Rural Missouri Magazine
Working for the least of these
Jeanie Leeper founded a ministry to help those who fall through the cracks of society's safety nets

by Jeff Joiner

After years of frustration and anger over watching people in her care fall through the cracks, Jeanie Leeper finally decided to do something. It’s a decision that changed the course of her life.

Jeanie Leeper decided to do something about the plight of many rural elderly and poor in Morgan County by creating Matthew 25 Ministries.

A registered nurse, Jeanie worked for years on the front lines of health care and watched as changes in Medicare and Medicaid hurt many of her patients, the rural elderly and the poor living around Versailles and the Lake of the Ozarks. In 1999 she took her frustrations to her local United Methodist Church pastor.

"I would just go in and vent and ask if there was anything the church could do to help,” Jeanie says. “We believe that the church goes beyond the four walls and that the church should help people that are not members of our church but are members of our community.”

The pastor suggested that perhaps Jeanie could do something about the problem herself, with the help of the church. The suggestion completely surprised her.

“But I think God was speaking to me that day. ‘Hey, I trained you as a nurse. I’ve given you the knowledge and I’ve given you the passion for this. Maybe this is what you should be doing.’ I had never once considered it before that.”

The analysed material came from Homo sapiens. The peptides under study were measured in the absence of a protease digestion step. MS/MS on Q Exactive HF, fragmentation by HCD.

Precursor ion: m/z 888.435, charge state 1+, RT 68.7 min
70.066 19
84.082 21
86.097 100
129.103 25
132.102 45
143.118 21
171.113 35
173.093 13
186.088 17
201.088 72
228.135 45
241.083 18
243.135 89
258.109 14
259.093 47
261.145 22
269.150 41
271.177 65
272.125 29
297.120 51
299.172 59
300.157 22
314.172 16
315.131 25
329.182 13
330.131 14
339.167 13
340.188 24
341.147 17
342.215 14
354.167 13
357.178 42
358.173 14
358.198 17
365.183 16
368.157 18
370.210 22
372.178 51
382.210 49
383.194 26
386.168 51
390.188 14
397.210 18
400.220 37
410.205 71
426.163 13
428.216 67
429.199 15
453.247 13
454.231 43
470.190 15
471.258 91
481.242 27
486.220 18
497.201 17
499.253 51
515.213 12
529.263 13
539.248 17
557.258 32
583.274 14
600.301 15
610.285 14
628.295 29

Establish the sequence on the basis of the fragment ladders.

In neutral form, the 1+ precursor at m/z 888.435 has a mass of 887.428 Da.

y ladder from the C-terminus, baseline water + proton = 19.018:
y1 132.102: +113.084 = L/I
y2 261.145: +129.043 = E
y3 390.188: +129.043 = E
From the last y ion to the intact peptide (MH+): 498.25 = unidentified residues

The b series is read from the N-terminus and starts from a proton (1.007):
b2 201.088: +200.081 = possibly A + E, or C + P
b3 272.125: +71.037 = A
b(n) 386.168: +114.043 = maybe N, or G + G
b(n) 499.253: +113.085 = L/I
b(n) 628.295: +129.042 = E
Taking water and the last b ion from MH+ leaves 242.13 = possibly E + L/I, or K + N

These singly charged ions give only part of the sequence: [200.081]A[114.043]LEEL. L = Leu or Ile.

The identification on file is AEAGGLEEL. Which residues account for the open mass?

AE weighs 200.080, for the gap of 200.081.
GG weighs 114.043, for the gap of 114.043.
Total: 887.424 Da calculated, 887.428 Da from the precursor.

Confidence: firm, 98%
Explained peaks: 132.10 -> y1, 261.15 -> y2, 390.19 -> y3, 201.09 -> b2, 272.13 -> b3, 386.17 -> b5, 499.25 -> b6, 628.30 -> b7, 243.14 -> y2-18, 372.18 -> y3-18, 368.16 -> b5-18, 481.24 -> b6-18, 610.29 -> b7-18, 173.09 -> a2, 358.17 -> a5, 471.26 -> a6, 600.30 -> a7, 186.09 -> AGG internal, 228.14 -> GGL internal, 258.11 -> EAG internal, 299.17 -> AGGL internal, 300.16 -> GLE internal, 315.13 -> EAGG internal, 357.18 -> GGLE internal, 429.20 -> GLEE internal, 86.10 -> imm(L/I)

Jeanie applied to work as a missionary for the Church and Community Ministries of the Methodist Church, a program that brings help to people close to home. Jeanie quit her job as a home health and hospice nurse and founded Matthew 25 Ministries.

Jeanie takes verse 40 from that chapter of the Bible as spiritual inspiration for her work, “. . . I tell you the truth, whatever you did for one of the least of these brothers of mine, you did for me,” Jesus is quoted as saying.

“We’re directed to help the poor and the oppressed,” says Jeanie. “And there are people in Morgan County who may not be oppressed by wars or dictators, but they are oppressed by society and poverty.” Those are the people she’s trying to help, she says.

Jeanie began Matthew 25 Ministries as a health care outreach for anyone in Morgan County who fell through the cracks of the health care system. She works with the chronically ill and the poor and not-so-poor who still cannot afford health insurance or can’t qualify for Medicare or Medicaid. Jeanie says many of the people she works with are hard working but can’t escape their situations. Jeanie says these people are forgotten.

“We have families with six and eight kids living on $11,000 a year. They may not have the best car in the world and the kids may not have the best clothes, but some of these people have enough dignity and enough honesty within themselves that they’re going to survive,” says Jeanie.